“You have to really think about all the different features and factors that go into the life that they lead. And then you have to think about how you can re-create that and then assess it on an individual level.”

So the zoo staff studied the penguins closely to evaluate how the birds used their environment. Some staff, including Allard, traveled to Antarctica to observe them in their natural surroundings, “to really see the challenges that they’re faced with,” she said.

Allard believes that, despite the fact that penguins live in flocks, their conservators must look at each bird and its needs as an individual.

“Just like people experience things differently, so do animals,” she said.

“One of the the things we learned from studying the penguins closely in the current Penguinarium is they like to swim at different times of day, for example. Some are early dippers, others like to swim throughout the day. We wanted to see which parts of their environment (are) important to each one of them.”

One conclusion: Give them access to more water. Penguins can spend up to 80 percent of their lives in the water. The new center will have 325,000 gallons of 37-degree water, 10 times more than their current home. It will be the deepest penguin aquatic environment anywhere outside their native Antarctic waters, allowing them to dive 25 feet below the surface.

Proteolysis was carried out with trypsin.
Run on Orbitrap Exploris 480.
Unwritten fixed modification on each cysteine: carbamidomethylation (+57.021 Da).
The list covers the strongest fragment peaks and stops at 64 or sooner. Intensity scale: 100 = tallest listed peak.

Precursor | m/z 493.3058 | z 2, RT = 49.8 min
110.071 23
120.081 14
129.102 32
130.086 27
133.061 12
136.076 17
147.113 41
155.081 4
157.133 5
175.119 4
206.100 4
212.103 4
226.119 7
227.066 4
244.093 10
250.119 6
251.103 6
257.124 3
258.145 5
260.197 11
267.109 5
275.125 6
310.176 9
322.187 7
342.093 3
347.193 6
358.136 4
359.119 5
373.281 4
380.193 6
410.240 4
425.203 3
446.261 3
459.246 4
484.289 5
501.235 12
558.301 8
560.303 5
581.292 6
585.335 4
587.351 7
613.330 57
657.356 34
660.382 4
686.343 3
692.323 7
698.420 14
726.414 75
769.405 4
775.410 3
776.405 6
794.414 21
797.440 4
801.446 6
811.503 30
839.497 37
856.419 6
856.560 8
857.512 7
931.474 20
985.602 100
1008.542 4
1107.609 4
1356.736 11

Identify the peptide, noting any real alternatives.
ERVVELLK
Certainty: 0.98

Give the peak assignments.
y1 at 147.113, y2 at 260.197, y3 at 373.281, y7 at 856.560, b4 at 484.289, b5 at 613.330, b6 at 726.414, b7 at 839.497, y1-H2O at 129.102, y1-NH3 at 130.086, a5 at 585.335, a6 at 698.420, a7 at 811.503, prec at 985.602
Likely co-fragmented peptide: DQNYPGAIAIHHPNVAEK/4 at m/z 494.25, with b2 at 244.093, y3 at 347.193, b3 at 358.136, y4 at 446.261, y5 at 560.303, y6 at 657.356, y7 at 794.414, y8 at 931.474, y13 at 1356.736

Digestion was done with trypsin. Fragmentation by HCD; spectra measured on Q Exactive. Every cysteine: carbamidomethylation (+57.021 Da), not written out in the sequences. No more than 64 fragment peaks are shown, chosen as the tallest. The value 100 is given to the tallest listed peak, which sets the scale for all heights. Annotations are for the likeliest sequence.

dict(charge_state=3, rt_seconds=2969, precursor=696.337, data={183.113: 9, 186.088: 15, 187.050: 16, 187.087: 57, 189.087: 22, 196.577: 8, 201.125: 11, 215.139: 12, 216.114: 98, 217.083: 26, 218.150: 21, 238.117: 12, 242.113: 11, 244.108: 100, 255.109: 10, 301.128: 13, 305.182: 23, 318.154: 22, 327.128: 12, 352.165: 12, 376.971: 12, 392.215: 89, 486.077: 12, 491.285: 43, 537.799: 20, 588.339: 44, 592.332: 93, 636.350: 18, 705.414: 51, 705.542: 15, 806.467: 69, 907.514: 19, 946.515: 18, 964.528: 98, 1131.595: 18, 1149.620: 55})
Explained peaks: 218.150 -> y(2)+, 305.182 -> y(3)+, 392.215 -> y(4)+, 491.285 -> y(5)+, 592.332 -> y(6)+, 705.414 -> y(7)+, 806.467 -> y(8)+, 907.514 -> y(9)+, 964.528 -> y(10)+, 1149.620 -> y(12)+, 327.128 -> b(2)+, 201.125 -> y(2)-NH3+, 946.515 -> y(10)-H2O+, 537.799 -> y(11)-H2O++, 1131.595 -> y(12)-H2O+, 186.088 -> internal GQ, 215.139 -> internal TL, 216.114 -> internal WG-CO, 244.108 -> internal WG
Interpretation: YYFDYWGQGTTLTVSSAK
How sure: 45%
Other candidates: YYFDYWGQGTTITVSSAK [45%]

In considering the best experience for the birds, the zookeepers have been “really thinking about the kinds of features that are important to the different penguin species, thinking about different substrates that they’re going to walk on, different elevations,” Allard said.

“If you think about something called a rockhopper penguin, you might imagine that they’re into rocks. They use them to lie on, to stand on but also to build their nests. So these kinds of features are going to be incredibly important.